Quilts: Their Story and How to Make Them was published in 1915. It received an overwhelming response. Marie received numerous letters from quilt collectors, antique dealers, interior designers and home quilters.
The book also led Marie to don a Colonial-style gown and lecture on quilt history throughout the country, showing quilts from her own collection. Several of her friends went with her, also wearing period costumes as they demonstrated quilting techniques.
After Marie’s husband died in 1938, she closed her business, sold her home in 1942 and moved to Princeton, New Jersey to be closer to Lawrence and his family. The house was converted into apartments. Later, it was remodeled and was placed on the National Register of Historic Places in 1992. It has also been designated a Landmark of Women’s History and declared a National Historic Landmark.
Today, the house is the home of The Quilters Hall of Fame, which was founded in 1979 to celebrate quilting as an art form. Three days a week, visitors are welcome to tour galleries on the first and second floors that show rotating quilt displays.
Marie’s quilting studio is furnished with some of her furniture, perfume bottles, clothing, accessories, sewing tools, and photographs.
A gift shop carries books, patterns and annual collectible pins with designs inspired by Marie’s quilts; Quiltsmart fusible appliqués of her “American Beauty Rose” and “May Tulips” designs; fabric based on Marie’s quilts; and items hand-made by members of the local Marie Webster Quilt Guild.
For more on Marie Webster, see A Joy Forever: Marie Webster’s Quilt Patterns, by Rosalind Webster Perry and Marty Frolli; “Marie Webster: Early-Twentieth-Century Quilt Designer,” an article by Susan Wildemuth in the September/October 2007 issue of PieceWork; and “Marie Webster, Marion’s Master Quilter,” by Rosalind Webster Perry (Marie’s granddaughter), in the Spring 1991 issue of Traces of Indiana and Midwestern History. Perry also founded Practical Patchwork, a business that offers Webster’s quilt designs. The house’s National Register nomination is another good source of information about Marie and her home. Quilts: Their Story and How to Make Them is still available, after seven reprints.
Museums recognize Marie Webster’s legacy by collecting quilts that she either designed or made. The Ohio History Connection’s collection includes a “French Baskets with Scroll Block” quilt designed by Marie Webster and made by Doris Edith Allen circa 1945 (H 90314). A Joy Forever: Marie Webster Quilts is an exhibition that will be on view from March 4, 2016 through January 8, 2017 at the Indianapolis Museum of Art, which holds the largest collection of Marie’s quilts in the United States. It will display 25 appliquéd quilts that Marie designed and made between 1909 and 1930; quilt patterns; several pages from Ladies Home Journal; and one of Marie’s scrapbooks.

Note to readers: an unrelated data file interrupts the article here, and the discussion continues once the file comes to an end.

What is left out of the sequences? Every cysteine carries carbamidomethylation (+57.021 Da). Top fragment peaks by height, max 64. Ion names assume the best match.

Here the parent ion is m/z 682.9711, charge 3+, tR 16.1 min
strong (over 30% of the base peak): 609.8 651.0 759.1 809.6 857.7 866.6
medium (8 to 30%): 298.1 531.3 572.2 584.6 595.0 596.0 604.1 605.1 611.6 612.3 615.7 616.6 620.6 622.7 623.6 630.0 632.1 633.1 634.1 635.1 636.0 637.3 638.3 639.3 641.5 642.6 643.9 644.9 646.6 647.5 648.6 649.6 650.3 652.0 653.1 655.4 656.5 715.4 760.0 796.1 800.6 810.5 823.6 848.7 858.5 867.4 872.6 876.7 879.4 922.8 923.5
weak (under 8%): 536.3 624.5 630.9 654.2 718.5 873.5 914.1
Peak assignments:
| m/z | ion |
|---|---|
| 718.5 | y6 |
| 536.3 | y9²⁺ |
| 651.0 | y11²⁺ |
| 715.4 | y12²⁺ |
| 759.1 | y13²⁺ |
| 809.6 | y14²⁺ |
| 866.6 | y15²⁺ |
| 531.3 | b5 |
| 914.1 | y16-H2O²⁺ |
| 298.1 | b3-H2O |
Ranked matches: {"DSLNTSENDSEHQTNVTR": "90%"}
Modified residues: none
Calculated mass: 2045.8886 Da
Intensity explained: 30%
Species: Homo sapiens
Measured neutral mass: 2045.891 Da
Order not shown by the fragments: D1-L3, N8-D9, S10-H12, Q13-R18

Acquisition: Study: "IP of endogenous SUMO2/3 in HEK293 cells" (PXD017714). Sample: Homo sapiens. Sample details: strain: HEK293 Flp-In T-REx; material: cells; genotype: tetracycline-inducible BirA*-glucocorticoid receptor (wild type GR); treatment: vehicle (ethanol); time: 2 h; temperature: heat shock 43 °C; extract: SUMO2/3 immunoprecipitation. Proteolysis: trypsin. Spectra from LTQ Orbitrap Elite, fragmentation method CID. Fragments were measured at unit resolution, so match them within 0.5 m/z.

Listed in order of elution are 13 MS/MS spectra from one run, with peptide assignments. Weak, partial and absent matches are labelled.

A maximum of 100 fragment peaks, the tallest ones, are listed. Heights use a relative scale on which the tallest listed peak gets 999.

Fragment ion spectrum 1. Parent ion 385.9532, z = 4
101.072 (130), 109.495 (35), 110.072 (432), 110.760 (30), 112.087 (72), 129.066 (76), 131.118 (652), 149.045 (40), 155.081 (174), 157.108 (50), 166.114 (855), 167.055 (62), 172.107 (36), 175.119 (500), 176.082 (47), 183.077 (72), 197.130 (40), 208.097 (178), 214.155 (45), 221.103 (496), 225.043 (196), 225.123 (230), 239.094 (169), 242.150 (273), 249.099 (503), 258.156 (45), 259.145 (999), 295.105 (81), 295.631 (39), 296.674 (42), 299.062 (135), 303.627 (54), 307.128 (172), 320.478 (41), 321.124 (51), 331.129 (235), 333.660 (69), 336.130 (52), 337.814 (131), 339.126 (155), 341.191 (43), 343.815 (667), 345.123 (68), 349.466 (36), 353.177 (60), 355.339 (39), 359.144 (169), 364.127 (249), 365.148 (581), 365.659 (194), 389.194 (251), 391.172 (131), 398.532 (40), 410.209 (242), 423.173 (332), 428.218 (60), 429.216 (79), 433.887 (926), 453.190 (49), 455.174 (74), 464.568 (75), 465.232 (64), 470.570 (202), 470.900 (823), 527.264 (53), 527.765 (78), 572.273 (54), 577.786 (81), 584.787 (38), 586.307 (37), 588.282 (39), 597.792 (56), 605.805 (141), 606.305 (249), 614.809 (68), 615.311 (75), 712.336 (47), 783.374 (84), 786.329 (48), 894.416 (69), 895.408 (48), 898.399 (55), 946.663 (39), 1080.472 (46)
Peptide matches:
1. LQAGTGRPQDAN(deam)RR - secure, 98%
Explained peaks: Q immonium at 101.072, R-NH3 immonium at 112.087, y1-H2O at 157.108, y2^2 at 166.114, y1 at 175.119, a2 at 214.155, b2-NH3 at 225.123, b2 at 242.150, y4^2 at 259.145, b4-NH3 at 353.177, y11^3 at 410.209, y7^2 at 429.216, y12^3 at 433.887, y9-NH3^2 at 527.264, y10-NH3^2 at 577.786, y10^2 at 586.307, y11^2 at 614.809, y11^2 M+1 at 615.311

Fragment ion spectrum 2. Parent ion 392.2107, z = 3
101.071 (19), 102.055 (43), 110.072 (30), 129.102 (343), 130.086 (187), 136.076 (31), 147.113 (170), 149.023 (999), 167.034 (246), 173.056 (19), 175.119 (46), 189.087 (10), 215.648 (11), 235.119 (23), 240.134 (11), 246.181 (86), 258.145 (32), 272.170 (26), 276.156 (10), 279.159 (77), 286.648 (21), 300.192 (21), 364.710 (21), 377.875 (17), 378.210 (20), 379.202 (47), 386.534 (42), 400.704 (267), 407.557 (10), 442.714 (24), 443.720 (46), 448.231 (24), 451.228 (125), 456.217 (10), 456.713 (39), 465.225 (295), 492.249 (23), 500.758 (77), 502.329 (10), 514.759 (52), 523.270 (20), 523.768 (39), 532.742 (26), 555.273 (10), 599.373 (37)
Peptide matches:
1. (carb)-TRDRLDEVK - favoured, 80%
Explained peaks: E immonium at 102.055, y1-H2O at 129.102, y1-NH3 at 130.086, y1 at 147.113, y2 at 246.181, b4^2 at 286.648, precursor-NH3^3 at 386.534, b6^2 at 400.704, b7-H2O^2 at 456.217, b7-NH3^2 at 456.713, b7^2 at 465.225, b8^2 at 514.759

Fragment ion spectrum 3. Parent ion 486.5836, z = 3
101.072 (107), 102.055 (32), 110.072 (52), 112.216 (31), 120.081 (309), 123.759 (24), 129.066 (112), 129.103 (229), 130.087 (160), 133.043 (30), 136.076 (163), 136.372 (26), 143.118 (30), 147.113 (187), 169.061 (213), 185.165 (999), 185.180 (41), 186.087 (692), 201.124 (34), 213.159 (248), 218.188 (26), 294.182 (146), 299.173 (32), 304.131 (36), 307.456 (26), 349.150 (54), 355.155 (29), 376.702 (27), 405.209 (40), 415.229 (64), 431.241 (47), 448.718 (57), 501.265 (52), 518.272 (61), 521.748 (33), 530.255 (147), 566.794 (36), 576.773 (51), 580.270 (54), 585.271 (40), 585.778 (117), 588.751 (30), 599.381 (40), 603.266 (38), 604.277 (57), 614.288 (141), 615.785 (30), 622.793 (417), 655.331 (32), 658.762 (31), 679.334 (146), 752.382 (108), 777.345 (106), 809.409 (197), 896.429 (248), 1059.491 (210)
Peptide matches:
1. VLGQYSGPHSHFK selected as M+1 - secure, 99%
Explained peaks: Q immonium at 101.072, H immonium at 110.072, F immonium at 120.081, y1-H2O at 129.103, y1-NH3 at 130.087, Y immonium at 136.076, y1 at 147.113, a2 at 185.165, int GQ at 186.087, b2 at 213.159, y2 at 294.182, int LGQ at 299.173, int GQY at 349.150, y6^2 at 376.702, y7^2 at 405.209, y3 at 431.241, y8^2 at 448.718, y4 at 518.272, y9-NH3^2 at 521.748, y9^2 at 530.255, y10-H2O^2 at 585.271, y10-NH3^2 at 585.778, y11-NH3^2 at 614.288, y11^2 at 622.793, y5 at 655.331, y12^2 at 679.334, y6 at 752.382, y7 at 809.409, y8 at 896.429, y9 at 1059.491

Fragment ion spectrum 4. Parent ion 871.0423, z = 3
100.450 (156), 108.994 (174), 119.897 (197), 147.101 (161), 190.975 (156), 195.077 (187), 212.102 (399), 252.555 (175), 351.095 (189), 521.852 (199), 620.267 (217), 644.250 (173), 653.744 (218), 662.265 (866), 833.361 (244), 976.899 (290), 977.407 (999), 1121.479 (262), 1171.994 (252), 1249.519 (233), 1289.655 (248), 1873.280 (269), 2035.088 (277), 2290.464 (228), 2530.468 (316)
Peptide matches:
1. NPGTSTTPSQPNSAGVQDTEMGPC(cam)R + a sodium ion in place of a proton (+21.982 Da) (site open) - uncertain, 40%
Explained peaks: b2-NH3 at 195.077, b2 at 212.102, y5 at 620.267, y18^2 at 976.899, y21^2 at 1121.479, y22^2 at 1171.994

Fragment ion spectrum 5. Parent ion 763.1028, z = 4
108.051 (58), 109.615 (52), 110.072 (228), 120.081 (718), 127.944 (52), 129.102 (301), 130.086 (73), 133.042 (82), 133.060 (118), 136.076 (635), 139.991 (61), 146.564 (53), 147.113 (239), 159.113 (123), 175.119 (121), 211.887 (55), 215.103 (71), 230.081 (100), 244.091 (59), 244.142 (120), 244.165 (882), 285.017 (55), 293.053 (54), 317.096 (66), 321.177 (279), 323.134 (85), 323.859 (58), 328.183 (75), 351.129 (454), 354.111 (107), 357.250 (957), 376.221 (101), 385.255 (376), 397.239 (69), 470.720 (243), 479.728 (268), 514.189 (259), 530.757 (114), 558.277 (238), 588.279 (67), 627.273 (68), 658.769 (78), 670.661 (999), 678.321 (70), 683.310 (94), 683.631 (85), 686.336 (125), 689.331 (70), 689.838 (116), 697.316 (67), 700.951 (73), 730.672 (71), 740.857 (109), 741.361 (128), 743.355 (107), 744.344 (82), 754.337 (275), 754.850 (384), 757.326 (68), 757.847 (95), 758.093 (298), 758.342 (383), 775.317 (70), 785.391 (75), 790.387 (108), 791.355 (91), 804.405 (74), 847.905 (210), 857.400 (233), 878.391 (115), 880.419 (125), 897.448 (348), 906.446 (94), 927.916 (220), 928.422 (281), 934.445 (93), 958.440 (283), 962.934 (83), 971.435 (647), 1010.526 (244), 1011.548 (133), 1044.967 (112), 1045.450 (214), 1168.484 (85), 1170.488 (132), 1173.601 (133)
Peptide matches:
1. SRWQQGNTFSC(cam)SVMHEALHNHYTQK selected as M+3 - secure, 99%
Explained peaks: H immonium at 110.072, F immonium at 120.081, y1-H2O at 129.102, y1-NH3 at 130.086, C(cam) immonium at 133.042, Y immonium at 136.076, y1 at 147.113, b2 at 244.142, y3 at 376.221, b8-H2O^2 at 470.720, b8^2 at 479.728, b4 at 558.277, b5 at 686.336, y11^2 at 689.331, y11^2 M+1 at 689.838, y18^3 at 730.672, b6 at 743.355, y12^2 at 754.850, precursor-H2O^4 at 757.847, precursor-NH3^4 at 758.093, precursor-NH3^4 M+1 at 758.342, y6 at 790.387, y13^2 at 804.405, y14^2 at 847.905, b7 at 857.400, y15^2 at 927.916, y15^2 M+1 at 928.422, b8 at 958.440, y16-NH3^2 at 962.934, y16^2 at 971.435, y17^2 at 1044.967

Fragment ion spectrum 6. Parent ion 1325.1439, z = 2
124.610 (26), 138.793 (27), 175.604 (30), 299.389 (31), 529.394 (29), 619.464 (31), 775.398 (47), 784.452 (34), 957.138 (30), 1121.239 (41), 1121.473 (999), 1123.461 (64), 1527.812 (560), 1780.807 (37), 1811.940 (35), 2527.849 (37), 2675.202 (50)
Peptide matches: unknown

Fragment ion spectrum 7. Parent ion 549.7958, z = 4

While in Marion, stop by 410 S. McClure St., the site where movie star James Dean was born. Have a weekday lunch and browse through a resale consignment shop and boutique at the Hostess House, located at 723 W. Fourth St. This elegant home was designed in 1912 by Samuel Plato, an African-American architect and contractor, and is a place Marion women have used to entertain outside their homes since the 1940s.
Take a walk at Matter Park, located on the north side of Marion on 110 acres along the Mississinewa River. Rabbit topiaries, a butterfly garden, a quilt garden and numerous sculptures are among the park’s main features. Its extensive and effective use of Proven Winners plants led it to be designated as one of seven Proven Winners Signature Gardens in the United States. A quilt garden replicates the design of the Quilters Hall of Fame’s annual honoree.
And drive part of the “Garfield Trail,” honoring Grant County, Indiana native Jim Davis, creator of the Garfield comic strip. Unique five-foot-tall statues depict the famous cat “pawsing” for thought in a massive pawprint behind the Community Foundation of Grant County, and posing as a doctor in front of Marion General Hospital and as a “duffer” at Arbor Trace Golf Club.